Enter Ellie (Sadie Sink), now a delinquent high school senior who just got suspended from school. And now she’s run away from home to see her father to solicit his help in writing an essay that will keep her from flunking out of school.

All due credit to Sink, she does a marvelous job of finding the humanity in this character. From the first frame, Sink makes it perfectly clear that Ellie is the product of a traumatic childhood, justifiably hating the father who walked out on her and the alcoholic single mother who raised her. I might add that Charlie offers tacit agreement with all the awful things that Ellie says about him, and her mother (played here by Samantha Morton) is indeed shown to be a spiteful old alcoholic bitch who’s completely given up on her daughter.

I can see how this might come off as a logical approach. And to their credit, all three of the actors involved do a marvelous job of playing their characters in this way. The problem is, it’s the wrong approach.

I know it sounds counterintuitive, but the story needs Ellie to be a stone-cold teenage terror. It’s nice and all that Sink’s portrayal needed a few more hugs, but this plot can only work if Ellie is such a thoroughly unlikable psychopath that no rational person could stand her long enough to try and defend her in court. For one thing, it would make for a much more satisfying development arc if she covered so much more distance before she came to genuinely — however briefly — care about her father at the end of the movie.

By far the most important through-line in this entire movie is in Charlie’s attempts at reaching out to Ellie. Charlie sees the good in his daughter, even and especially when nobody else does. The more hateful Ellie is at the outset, the harder that hits.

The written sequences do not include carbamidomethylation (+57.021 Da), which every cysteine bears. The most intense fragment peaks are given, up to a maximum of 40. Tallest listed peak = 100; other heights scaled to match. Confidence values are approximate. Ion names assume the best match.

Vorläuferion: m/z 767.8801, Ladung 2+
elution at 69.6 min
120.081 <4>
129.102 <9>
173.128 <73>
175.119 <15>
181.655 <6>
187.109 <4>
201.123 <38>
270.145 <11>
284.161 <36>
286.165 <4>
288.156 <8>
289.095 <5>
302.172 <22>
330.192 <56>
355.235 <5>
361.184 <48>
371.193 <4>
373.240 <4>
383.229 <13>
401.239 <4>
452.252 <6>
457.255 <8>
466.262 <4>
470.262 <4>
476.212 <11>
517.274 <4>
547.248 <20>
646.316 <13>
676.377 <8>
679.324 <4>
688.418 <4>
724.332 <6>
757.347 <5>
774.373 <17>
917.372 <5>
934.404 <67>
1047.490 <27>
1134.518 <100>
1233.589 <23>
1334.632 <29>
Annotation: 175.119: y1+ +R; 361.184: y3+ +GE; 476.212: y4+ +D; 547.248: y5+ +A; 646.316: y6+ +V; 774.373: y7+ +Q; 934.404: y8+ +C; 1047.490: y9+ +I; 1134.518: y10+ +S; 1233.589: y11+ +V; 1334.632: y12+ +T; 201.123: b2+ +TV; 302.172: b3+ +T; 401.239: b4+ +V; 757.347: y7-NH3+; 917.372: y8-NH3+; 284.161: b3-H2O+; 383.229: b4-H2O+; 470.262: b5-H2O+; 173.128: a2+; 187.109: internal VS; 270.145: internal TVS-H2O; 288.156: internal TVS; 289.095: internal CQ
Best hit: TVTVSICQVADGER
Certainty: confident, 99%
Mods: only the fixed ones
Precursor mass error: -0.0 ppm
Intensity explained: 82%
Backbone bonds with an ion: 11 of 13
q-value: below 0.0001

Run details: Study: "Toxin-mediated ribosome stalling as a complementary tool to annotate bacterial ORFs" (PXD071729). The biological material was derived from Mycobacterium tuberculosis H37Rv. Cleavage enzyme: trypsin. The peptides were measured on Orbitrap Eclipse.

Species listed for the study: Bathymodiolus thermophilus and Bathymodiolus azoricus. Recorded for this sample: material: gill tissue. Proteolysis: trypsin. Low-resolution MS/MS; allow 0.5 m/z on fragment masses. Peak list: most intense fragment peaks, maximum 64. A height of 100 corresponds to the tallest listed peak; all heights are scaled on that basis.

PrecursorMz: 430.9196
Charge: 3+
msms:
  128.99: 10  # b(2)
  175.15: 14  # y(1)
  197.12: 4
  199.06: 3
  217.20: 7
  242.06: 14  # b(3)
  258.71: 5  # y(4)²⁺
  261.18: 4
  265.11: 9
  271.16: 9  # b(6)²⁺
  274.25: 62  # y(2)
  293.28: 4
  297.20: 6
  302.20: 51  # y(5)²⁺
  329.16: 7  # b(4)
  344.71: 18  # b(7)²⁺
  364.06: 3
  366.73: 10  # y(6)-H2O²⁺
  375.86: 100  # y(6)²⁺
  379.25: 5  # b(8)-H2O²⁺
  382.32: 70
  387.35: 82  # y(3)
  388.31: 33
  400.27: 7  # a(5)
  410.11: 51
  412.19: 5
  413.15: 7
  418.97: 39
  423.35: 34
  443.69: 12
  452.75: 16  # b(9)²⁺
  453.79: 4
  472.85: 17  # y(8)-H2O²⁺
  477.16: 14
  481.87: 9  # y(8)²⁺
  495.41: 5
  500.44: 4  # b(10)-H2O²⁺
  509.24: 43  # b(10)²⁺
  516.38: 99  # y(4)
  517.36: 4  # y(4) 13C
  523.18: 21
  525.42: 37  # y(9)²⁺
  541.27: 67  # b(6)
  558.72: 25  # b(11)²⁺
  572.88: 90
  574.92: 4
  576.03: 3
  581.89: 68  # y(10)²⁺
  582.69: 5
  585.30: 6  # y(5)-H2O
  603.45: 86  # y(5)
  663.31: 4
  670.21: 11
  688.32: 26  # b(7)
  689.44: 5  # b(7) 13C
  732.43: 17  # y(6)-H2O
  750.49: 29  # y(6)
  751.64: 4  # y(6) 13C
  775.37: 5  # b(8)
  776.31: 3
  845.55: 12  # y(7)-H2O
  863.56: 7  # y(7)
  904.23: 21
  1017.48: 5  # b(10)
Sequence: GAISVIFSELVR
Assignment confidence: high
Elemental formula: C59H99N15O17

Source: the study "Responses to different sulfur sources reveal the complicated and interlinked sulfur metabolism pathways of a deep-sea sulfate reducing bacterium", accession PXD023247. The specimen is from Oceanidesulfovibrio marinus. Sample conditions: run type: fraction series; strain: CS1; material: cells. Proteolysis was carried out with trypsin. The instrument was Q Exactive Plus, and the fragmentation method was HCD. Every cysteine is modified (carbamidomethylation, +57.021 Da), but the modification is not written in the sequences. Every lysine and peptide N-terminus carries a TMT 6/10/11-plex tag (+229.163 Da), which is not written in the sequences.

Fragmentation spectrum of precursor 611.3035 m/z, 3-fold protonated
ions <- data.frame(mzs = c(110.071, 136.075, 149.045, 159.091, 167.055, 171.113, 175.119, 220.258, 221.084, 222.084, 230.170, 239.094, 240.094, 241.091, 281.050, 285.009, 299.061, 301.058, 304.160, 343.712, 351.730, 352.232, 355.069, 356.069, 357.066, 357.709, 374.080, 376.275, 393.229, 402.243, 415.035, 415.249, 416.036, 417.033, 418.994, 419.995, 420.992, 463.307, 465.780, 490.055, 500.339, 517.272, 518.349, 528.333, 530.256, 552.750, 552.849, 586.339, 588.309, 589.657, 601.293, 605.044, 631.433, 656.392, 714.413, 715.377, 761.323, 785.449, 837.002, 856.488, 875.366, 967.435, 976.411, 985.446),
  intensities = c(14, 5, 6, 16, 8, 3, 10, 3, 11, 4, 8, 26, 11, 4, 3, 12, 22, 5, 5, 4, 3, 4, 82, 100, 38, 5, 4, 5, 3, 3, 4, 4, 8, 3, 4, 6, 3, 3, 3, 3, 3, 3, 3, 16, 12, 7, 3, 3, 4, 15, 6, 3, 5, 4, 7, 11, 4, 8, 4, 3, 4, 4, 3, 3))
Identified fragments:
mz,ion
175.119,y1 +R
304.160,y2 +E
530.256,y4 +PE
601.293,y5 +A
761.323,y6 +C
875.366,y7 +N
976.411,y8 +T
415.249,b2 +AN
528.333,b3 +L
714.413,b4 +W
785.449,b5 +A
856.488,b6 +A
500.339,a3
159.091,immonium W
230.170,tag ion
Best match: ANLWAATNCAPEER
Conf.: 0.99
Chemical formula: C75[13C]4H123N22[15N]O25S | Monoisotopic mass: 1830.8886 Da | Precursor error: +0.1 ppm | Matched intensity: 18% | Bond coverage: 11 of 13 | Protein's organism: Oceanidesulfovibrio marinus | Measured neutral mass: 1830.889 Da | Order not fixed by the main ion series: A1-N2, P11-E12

For another thing, the film makes it plainly obvious that there’s a tonal disconnect between how the character is being played and how the character was meant to be played. For instance, there’s a point when Ellie’s mother talks about a time when Ellie slashed her teacher’s tires. I could totally believe Ellie of the source material going that far. Ellie of the film resorting to that kind of vandalism? Sorry, but that sounds like a bit of a stretch to me.

But then we have what may be the single most important factor in why this approach doesn’t work: The essay. From literally the very first scene to the closing lines of dialogue, a major recurring plot point concerns an essay on “Moby Dick”. It’s a nice recurring plot thread in the film, but it doesn’t go nearly far enough.

The original script (or the staged reading that I saw of it, at least) differs from the film in that it made a clear point in a crucial analogy. As with Ahab, Ellie is aggressively undercut by her own mindless and obsessive hatred toward Charlie’s Moby Dick. Thus Ellie has to forgive her grudge or she’ll destroy herself and everyone around her and anything that might’ve ever been special about her.